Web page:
More than two decades ago, Chuck Di Rocco, publisher of this newspaper, envisioned a way for Las Vegas racebooks to increase business: television. At the time, all racebooks used a broadcast recreated version of each race to advise horse bettors about the progress and results of races from America’s racetracks.
Using his racing background contacts, Di Rocco invited casino operators, racetrack executives and gaming regulators to the Union Plaza where he staged the first full-card racing simulcast program in the U.S.
The rest is history. Not only did simulcasting become the norm in Nevada, but it became the savior of modern day horseracing since every racetrack in America has now become a simulcasting center with off-track wagering swamping the on-track betting.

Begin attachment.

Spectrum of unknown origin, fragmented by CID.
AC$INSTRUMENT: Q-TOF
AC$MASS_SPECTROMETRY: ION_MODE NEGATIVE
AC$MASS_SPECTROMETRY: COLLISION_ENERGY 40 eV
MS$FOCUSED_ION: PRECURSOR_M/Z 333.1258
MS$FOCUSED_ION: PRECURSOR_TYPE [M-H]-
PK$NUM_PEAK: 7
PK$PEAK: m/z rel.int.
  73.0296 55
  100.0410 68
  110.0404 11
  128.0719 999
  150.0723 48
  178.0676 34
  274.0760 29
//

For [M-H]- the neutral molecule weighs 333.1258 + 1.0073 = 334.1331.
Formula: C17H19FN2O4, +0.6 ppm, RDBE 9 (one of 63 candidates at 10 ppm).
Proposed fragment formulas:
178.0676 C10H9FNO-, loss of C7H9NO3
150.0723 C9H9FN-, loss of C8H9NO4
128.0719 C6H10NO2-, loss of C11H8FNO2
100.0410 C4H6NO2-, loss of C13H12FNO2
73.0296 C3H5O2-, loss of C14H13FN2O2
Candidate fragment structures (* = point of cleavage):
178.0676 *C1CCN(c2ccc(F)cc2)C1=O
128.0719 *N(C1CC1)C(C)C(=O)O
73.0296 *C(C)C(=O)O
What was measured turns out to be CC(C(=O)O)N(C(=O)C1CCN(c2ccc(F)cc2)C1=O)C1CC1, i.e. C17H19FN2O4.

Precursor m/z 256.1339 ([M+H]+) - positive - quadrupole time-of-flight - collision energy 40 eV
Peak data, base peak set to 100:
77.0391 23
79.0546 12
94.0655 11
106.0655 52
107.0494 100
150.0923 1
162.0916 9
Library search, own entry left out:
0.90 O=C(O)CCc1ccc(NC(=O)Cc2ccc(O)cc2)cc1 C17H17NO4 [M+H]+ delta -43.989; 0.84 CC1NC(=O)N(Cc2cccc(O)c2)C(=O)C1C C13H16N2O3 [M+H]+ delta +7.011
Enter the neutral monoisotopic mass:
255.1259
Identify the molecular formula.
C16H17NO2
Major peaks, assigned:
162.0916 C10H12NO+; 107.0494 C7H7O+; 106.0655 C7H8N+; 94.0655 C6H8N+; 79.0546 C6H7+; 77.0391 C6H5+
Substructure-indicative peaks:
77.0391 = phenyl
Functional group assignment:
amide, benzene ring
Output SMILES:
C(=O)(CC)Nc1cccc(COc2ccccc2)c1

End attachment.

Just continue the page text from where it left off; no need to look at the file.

So it’s not surprising that Autotote Enterprises Inc., a wholly-owned subsidiary of Scientific Games Corporation (SGMS), wants to expand their business in Connecticut by establishing a cable access television channel to show horse racing that would be available to the homes of the state’s residents. The company already has a phone-a-bet system in place.
"All we are doing is putting racing on TV," said John Ponzio, the Autotote president.
But that was enough to bring out all the anti-gambling heavy hitters. One politico called it a "harebrained idea" that would expand the state’s addictive gambling problem. He also saw it as competition to Foxwoods and Mohegan Sun "that brings in revenues to Connecticut."
Opponents said they would ask the attorney general to determine the legality of the racing network.